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  • If your country of origin is the United Kingdom, then you may pledge your allegiance to the crown and so your patriotic tattoo ideas may include the crown.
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  • While these are predominately made for boys and girls, adult fans of both genders can find gear that, if not proper pajamas, at least makes for comfy sleepwear that shows where your football allegiance lies.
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  • She trades a bladder of the Springs to the northern clans to assure their allegiance.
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  • The pope followed with a counter excommunication, far more formidable, releasing the kings subjects from their oaths of allegiance.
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  • The natives have also a remedy against the aggression of their rulers in their own hands; it is called Metilas, consists in a general rising and renunciation of allegiance, and proves mostly successful.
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  • Long after the Goths had lost Rome they still clung to Ravenna, till at length, weary of the feebleness of their own king, Vitiges, and struck with admiration of their heroic conqueror, they offered to transfer their allegiance to Belisarius on condition of his assuming the diadem of the Western Empire.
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  • When Kildare became viceroy in 1524, O'Neill consented to act as his swordbearer in ceremonies of state; but his allegiance was not to be reckoned upon, and while ready enough to give verbal assurances of loyalty, he could not be persuaded to give hostages as security for his conduct; but Tyrone having been invaded in 1541 by Sir Anthony St Leger, the lord deputy, Conn delivered up his son as a hostage, attended a parliament held at Trim, and, crossing to England, made his submission at Greenwich to Henry VIII., who created him earl of Tyrone for life, and made him a present of money and a valuable gold chain.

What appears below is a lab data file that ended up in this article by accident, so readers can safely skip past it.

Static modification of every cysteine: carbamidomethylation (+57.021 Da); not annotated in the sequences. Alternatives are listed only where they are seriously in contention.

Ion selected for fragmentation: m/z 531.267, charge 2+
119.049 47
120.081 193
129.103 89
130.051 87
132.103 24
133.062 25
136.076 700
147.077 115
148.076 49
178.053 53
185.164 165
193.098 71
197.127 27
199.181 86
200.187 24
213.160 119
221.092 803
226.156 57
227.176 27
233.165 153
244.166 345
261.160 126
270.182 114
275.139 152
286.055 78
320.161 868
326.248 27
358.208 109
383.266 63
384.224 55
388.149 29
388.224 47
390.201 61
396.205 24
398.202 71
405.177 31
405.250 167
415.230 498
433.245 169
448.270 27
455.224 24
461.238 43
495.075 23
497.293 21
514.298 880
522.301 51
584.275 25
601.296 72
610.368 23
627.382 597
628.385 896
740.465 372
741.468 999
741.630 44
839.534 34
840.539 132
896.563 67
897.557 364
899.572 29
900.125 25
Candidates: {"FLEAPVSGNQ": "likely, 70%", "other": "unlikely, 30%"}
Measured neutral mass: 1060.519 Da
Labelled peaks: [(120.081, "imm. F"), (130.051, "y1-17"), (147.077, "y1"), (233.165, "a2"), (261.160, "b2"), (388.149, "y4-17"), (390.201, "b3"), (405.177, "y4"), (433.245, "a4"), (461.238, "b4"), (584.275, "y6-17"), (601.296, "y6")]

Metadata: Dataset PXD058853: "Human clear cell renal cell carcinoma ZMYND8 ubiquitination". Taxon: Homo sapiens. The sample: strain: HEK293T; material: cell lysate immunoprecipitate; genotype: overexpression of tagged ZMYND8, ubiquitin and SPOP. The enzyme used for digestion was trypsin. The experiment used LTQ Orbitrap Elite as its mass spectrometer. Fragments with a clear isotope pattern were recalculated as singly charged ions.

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  • Both Esar-haddon (681-668) and Assur-bani-pal (668 - c. 626) number among their tributaries Tyre, Ammon, Moab, Edom, Ascalon, Gaza and Manasseh himself,' and cuneiform dockets unearthed at Gezer suggest the presence of Assyrian garrisons there (and no doubt also elsewhere) to ensure allegiance.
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  • According to the tradition which Josephus has preserved the high priest refused to transfer his allegiance, and Alexander marched against Jerusalem after the capture of Gaza.